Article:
Verizon Hopes You’re Ready for Some Football…on Your Mobile Phone

With the Phillies out of the playoffs (already…ugh, don’t get me started), it’s time to focus on football.

My attention lately has been drawn to Verizon’s NFL Mobile commercials. I love these commercials—and I think you will too. Why? Because of the ENERGY within them.

Check out this first one:

The energy comes from the music and is paced perfectly to relate to the start of the football season. The beginning gives a sense of anticipation—with just the whoosh of the football—and then participation, with more footballs flying through the air and everyday people catching them.

Overall, it’s a creative yet simple idea that’s very well done.

Now that we’re a few weeks into the season, this next Verizon NFL Mobile commercial seems perfect too.

This commercial amps up the energy with Drew Brees’ and the Saints’ pregame chant made famous in their Super-Bowl-winning year.

I love that chant! But even if you don’t. I’m sure there’s something that your team does that gets you fired up. And that’s exactly the point.

Verizon took a Nike-like approach to this ad and appeals to the true fans of the sport. From the look of the comments on their YouTube site, it seems to be working:

Comments from Verizon Wireless YouTube site Comments from Verizon Wireless YouTube site

That little spot of humor at the end fits nicely too. It gives the ad a nice sharp ending that quiets your brain and readies you for the call to action, which Verizon certainly wants you to hear.

Maybe next year, Verizon can create a baseball ad that will pump up the Phillies enough so that they remember how to hit and WIN! AGAIN! A girl can dream, right?

5 ways Verizon turned lemons into lemonade

After bullying AT&T for at least a year, Verizon’s advertising soured even more with their “Rule the air” campaign. Not only does it reek of arrogance but it also feels like a slogan that’s been ripped off an old Nike ad.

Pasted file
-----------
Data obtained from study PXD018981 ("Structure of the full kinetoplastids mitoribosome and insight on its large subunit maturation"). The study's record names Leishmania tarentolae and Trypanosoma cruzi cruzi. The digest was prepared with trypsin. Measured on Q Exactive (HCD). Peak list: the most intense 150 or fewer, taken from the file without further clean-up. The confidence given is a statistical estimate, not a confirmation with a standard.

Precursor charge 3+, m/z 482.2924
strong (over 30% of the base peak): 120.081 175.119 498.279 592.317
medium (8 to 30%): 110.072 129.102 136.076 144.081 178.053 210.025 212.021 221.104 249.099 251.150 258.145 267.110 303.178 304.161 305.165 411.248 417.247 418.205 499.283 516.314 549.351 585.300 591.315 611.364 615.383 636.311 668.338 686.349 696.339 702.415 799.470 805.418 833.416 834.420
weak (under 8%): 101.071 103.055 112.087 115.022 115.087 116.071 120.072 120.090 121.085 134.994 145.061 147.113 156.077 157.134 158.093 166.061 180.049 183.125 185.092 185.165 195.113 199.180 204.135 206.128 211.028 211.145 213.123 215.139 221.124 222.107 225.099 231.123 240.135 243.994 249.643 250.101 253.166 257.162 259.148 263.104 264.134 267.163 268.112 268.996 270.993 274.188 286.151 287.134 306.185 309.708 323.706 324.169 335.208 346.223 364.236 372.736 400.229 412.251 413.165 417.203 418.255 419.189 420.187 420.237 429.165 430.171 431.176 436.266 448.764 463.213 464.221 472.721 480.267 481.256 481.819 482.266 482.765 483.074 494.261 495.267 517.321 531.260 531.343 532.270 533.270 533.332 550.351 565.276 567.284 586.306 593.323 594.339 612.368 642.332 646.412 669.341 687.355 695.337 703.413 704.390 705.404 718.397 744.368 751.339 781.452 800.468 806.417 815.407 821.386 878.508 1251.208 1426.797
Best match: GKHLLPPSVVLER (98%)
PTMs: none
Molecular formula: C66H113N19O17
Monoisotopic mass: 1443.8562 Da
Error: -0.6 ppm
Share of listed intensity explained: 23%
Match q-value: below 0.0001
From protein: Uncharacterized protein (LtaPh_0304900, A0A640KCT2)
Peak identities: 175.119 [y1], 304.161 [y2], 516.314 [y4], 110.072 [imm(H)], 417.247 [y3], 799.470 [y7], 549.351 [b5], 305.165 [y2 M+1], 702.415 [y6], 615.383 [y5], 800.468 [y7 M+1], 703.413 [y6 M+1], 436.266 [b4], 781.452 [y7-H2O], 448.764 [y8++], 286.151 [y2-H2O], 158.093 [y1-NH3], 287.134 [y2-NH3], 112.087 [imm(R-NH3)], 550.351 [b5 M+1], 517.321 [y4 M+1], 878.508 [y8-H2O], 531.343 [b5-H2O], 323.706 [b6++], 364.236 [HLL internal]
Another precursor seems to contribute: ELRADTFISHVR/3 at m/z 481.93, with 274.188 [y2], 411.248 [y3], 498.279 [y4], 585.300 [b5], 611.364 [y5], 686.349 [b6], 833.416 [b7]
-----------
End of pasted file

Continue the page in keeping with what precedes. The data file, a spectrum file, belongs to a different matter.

But, their new “Susie’s Lemonade”commercial has a brighter feel to it. Using kids can often have that effect.

5 reasons the Susie’s Verizon ad works

1. Great storytelling

The commercial starts with a dad going off to work. His cute, little daughter is sitting at her lemonade stand, and her dad hands her a phone saying, “Here, use this. It has a calculator.” By the time he comes home Susie has turned her lemonade stand into a lemonade empire.

2. Shows the product in action

Yes, the phone has a calculator, but we also see it processing credit card payments and more. Susie goes from phone to tablet to laptop to showcase Verizon’s small business capabilities.

3. Appeals by using something most people love—kids 

As implied before, who doesn’t like kids? Showing kids succeeding in “grown-up” roles is often a hit—as is the reverse too (remember the AT&T Blackberry bumper cars?). Kids are a symbol of imagination (as compared to the limited-thinking dad). Plus, when you see kids using the products the underlying message is that you can do it too.

4. Takes something that’s true and exaggerates it

We all know (at least those of us 40 and over) that our kids figure out our electronics way before we do. After all, “Dad” owns the phone but seems to think it’s best use for Susie will be as a calculator. Ha—is he in for a surprise! If he only knew all the things his phone ( and Verizon) could do.

5. Makes it easy to remember what the ad is for

Once again, a family member tipped me off to this commercial. My dad asked me if I had seen it. He described a good bit of it and then even remembered it was a Verizon ad. That’s the true test.

The audience might love a commercial and remember it well, but if they don’t remember what it’s for, then the ad can’t be considered a success.